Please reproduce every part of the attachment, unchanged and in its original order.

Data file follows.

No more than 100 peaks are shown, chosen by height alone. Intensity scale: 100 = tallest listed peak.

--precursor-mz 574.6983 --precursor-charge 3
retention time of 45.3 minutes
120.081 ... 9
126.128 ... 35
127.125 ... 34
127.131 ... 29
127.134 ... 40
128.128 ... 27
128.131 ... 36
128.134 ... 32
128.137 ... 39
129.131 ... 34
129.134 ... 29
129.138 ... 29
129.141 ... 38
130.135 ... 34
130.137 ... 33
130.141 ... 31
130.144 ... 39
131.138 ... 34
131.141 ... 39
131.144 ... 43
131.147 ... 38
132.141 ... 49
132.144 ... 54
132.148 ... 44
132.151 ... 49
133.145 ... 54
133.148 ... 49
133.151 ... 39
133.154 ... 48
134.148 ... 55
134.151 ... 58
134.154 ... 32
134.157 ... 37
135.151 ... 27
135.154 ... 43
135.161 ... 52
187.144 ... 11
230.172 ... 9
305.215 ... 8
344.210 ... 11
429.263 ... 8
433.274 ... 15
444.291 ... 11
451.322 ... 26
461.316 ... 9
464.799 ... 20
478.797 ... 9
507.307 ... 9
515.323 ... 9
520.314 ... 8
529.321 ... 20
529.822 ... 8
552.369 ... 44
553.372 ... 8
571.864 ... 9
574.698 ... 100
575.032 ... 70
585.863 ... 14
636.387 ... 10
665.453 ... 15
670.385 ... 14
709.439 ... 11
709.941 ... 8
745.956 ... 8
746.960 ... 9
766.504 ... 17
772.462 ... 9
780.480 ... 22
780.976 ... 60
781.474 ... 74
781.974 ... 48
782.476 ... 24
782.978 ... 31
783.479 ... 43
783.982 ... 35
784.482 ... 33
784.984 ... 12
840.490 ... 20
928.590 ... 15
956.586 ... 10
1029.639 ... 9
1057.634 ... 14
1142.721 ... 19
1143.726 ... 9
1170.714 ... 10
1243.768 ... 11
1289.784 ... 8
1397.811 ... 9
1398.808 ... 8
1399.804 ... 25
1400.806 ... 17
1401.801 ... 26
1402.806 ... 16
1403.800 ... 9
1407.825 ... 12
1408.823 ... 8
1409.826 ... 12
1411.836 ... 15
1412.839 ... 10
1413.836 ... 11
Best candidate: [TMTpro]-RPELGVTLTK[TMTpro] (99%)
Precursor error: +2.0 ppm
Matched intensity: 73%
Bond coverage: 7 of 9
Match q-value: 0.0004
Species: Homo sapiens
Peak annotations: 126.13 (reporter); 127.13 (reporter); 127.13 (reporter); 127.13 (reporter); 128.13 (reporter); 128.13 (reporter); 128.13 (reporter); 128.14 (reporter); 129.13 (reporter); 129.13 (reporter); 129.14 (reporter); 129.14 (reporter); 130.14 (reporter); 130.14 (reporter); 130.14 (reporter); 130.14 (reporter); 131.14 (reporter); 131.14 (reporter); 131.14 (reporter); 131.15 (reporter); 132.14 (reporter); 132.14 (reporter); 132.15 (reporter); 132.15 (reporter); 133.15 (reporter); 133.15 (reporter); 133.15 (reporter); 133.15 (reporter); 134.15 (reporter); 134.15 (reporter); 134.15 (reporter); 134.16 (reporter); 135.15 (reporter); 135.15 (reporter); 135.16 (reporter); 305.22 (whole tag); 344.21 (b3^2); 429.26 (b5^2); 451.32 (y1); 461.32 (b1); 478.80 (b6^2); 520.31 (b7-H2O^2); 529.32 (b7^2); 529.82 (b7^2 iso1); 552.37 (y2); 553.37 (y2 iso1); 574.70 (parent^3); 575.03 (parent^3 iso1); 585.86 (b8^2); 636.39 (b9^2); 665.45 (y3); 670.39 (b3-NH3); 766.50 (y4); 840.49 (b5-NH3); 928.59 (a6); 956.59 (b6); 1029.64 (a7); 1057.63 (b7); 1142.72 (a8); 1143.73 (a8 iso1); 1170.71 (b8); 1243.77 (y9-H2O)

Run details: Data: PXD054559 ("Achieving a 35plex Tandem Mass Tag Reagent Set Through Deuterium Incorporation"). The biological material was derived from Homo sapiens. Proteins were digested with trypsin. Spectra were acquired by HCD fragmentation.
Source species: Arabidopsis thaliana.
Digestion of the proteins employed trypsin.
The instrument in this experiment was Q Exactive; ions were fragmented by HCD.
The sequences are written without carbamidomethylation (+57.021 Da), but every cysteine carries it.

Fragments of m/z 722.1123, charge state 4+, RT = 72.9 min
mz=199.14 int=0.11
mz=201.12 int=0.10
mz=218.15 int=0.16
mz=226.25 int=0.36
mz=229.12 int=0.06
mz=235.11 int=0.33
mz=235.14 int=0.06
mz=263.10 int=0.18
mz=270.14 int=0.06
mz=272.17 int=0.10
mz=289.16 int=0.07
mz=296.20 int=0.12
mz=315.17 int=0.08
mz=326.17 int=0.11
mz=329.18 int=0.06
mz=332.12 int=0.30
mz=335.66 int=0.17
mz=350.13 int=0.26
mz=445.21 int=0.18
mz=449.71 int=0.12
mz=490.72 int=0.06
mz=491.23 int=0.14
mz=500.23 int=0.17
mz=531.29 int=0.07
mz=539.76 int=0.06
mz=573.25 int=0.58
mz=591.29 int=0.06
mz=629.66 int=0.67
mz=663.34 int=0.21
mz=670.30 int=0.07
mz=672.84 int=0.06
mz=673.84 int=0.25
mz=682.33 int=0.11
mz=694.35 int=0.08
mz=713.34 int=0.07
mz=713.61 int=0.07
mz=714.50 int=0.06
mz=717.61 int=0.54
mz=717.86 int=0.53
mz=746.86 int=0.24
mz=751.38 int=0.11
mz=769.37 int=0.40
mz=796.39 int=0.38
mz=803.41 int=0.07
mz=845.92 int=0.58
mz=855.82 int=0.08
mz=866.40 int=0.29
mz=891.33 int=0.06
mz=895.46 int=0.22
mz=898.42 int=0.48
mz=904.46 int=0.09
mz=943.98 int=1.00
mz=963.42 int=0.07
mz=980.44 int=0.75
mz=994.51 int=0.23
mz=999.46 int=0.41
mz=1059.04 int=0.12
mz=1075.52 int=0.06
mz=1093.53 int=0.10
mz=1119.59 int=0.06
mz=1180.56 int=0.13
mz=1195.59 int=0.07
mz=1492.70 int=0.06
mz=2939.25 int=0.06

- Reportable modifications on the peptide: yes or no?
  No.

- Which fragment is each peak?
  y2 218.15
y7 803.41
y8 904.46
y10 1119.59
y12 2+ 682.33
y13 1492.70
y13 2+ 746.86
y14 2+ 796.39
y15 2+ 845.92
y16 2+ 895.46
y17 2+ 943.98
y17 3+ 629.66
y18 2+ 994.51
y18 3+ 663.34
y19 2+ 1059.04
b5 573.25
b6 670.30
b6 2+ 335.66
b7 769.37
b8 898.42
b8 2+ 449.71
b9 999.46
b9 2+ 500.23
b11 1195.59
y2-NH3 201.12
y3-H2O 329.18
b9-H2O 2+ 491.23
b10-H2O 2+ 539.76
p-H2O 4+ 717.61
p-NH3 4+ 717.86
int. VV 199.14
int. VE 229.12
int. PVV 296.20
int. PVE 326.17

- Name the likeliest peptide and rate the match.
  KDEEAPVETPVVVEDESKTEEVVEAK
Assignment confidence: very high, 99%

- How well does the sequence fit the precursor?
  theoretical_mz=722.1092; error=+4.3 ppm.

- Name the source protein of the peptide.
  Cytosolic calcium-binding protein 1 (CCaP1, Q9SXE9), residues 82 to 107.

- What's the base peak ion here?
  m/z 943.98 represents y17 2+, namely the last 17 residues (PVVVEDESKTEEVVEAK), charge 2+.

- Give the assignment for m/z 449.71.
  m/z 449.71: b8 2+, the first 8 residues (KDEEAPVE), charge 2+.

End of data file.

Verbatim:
No more than 100 peaks are shown, chosen by height alone. Intensity scale: 100 = tallest listed peak.

--precursor-mz 574.6983 --precursor-charge 3
retention time of 45.3 minutes
120.081 ... 9
126.128 ... 35
127.125 ... 34
127.131 ... 29
127.134 ... 40
128.128 ... 27
128.131 ... 36
128.134 ... 32
128.137 ... 39
129.131 ... 34
129.134 ... 29
129.138 ... 29
129.141 ... 38
130.135 ... 34
130.137 ... 33
130.141 ... 31
130.144 ... 39
131.138 ... 34
131.141 ... 39
131.144 ... 43
131.147 ... 38
132.141 ... 49
132.144 ... 54
132.148 ... 44
132.151 ... 49
133.145 ... 54
133.148 ... 49
133.151 ... 39
133.154 ... 48
134.148 ... 55
134.151 ... 58
134.154 ... 32
134.157 ... 37
135.151 ... 27
135.154 ... 43
135.161 ... 52
187.144 ... 11
230.172 ... 9
305.215 ... 8
344.210 ... 11
429.263 ... 8
433.274 ... 15
444.291 ... 11
451.322 ... 26
461.316 ... 9
464.799 ... 20
478.797 ... 9
507.307 ... 9
515.323 ... 9
520.314 ... 8
529.321 ... 20
529.822 ... 8
552.369 ... 44
553.372 ... 8
571.864 ... 9
574.698 ... 100
575.032 ... 70
585.863 ... 14
636.387 ... 10
665.453 ... 15
670.385 ... 14
709.439 ... 11
709.941 ... 8
745.956 ... 8
746.960 ... 9
766.504 ... 17
772.462 ... 9
780.480 ... 22
780.976 ... 60
781.474 ... 74
781.974 ... 48
782.476 ... 24
782.978 ... 31
783.479 ... 43
783.982 ... 35
784.482 ... 33
784.984 ... 12
840.490 ... 20
928.590 ... 15
956.586 ... 10
1029.639 ... 9
1057.634 ... 14
1142.721 ... 19
1143.726 ... 9
1170.714 ... 10
1243.768 ... 11
1289.784 ... 8
1397.811 ... 9
1398.808 ... 8
1399.804 ... 25
1400.806 ... 17
1401.801 ... 26
1402.806 ... 16
1403.800 ... 9
1407.825 ... 12
1408.823 ... 8
1409.826 ... 12
1411.836 ... 15
1412.839 ... 10
1413.836 ... 11
Best candidate: [TMTpro]-RPELGVTLTK[TMTpro] (99%)
Precursor error: +2.0 ppm
Matched intensity: 73%
Bond coverage: 7 of 9
Match q-value: 0.0004
Species: Homo sapiens
Peak annotations: 126.13 (reporter); 127.13 (reporter); 127.13 (reporter); 127.13 (reporter); 128.13 (reporter); 128.13 (reporter); 128.13 (reporter); 128.14 (reporter); 129.13 (reporter); 129.13 (reporter); 129.14 (reporter); 129.14 (reporter); 130.14 (reporter); 130.14 (reporter); 130.14 (reporter); 130.14 (reporter); 131.14 (reporter); 131.14 (reporter); 131.14 (reporter); 131.15 (reporter); 132.14 (reporter); 132.14 (reporter); 132.15 (reporter); 132.15 (reporter); 133.15 (reporter); 133.15 (reporter); 133.15 (reporter); 133.15 (reporter); 134.15 (reporter); 134.15 (reporter); 134.15 (reporter); 134.16 (reporter); 135.15 (reporter); 135.15 (reporter); 135.16 (reporter); 305.22 (whole tag); 344.21 (b3^2); 429.26 (b5^2); 451.32 (y1); 461.32 (b1); 478.80 (b6^2); 520.31 (b7-H2O^2); 529.32 (b7^2); 529.82 (b7^2 iso1); 552.37 (y2); 553.37 (y2 iso1); 574.70 (parent^3); 575.03 (parent^3 iso1); 585.86 (b8^2); 636.39 (b9^2); 665.45 (y3); 670.39 (b3-NH3); 766.50 (y4); 840.49 (b5-NH3); 928.59 (a6); 956.59 (b6); 1029.64 (a7); 1057.63 (b7); 1142.72 (a8); 1143.73 (a8 iso1); 1170.71 (b8); 1243.77 (y9-H2O)

Run details: Data: PXD054559 ("Achieving a 35plex Tandem Mass Tag Reagent Set Through Deuterium Incorporation"). The biological material was derived from Homo sapiens. Proteins were digested with trypsin. Spectra were acquired by HCD fragmentation.
Source species: Arabidopsis thaliana.
Digestion of the proteins employed trypsin.
The instrument in this experiment was Q Exactive; ions were fragmented by HCD.
The sequences are written without carbamidomethylation (+57.021 Da), but every cysteine carries it.

Fragments of m/z 722.1123, charge state 4+, RT = 72.9 min
mz=199.14 int=0.11
mz=201.12 int=0.10
mz=218.15 int=0.16
mz=226.25 int=0.36
mz=229.12 int=0.06
mz=235.11 int=0.33
mz=235.14 int=0.06
mz=263.10 int=0.18
mz=270.14 int=0.06
mz=272.17 int=0.10
mz=289.16 int=0.07
mz=296.20 int=0.12
mz=315.17 int=0.08
mz=326.17 int=0.11
mz=329.18 int=0.06
mz=332.12 int=0.30
mz=335.66 int=0.17
mz=350.13 int=0.26
mz=445.21 int=0.18
mz=449.71 int=0.12
mz=490.72 int=0.06
mz=491.23 int=0.14
mz=500.23 int=0.17
mz=531.29 int=0.07
mz=539.76 int=0.06
mz=573.25 int=0.58
mz=591.29 int=0.06
mz=629.66 int=0.67
mz=663.34 int=0.21
mz=670.30 int=0.07
mz=672.84 int=0.06
mz=673.84 int=0.25
mz=682.33 int=0.11
mz=694.35 int=0.08
mz=713.34 int=0.07
mz=713.61 int=0.07
mz=714.50 int=0.06
mz=717.61 int=0.54
mz=717.86 int=0.53
mz=746.86 int=0.24
mz=751.38 int=0.11
mz=769.37 int=0.40
mz=796.39 int=0.38
mz=803.41 int=0.07
mz=845.92 int=0.58
mz=855.82 int=0.08
mz=866.40 int=0.29
mz=891.33 int=0.06
mz=895.46 int=0.22
mz=898.42 int=0.48
mz=904.46 int=0.09
mz=943.98 int=1.00
mz=963.42 int=0.07
mz=980.44 int=0.75
mz=994.51 int=0.23
mz=999.46 int=0.41
mz=1059.04 int=0.12
mz=1075.52 int=0.06
mz=1093.53 int=0.10
mz=1119.59 int=0.06
mz=1180.56 int=0.13
mz=1195.59 int=0.07
mz=1492.70 int=0.06
mz=2939.25 int=0.06

- Reportable modifications on the peptide: yes or no?
  No.

- Which fragment is each peak?
  y2 218.15
y7 803.41
y8 904.46
y10 1119.59
y12 2+ 682.33
y13 1492.70
y13 2+ 746.86
y14 2+ 796.39
y15 2+ 845.92
y16 2+ 895.46
y17 2+ 943.98
y17 3+ 629.66
y18 2+ 994.51
y18 3+ 663.34
y19 2+ 1059.04
b5 573.25
b6 670.30
b6 2+ 335.66
b7 769.37
b8 898.42
b8 2+ 449.71
b9 999.46
b9 2+ 500.23
b11 1195.59
y2-NH3 201.12
y3-H2O 329.18
b9-H2O 2+ 491.23
b10-H2O 2+ 539.76
p-H2O 4+ 717.61
p-NH3 4+ 717.86
int. VV 199.14
int. VE 229.12
int. PVV 296.20
int. PVE 326.17

- Name the likeliest peptide and rate the match.
  KDEEAPVETPVVVEDESKTEEVVEAK
Assignment confidence: very high, 99%

- How well does the sequence fit the precursor?
  theoretical_mz=722.1092; error=+4.3 ppm.

- Name the source protein of the peptide.
  Cytosolic calcium-binding protein 1 (CCaP1, Q9SXE9), residues 82 to 107.

- What's the base peak ion here?
  m/z 943.98 represents y17 2+, namely the last 17 residues (PVVVEDESKTEEVVEAK), charge 2+.

- Give the assignment for m/z 449.71.
  m/z 449.71: b8 2+, the first 8 residues (KDEEAPVE), charge 2+.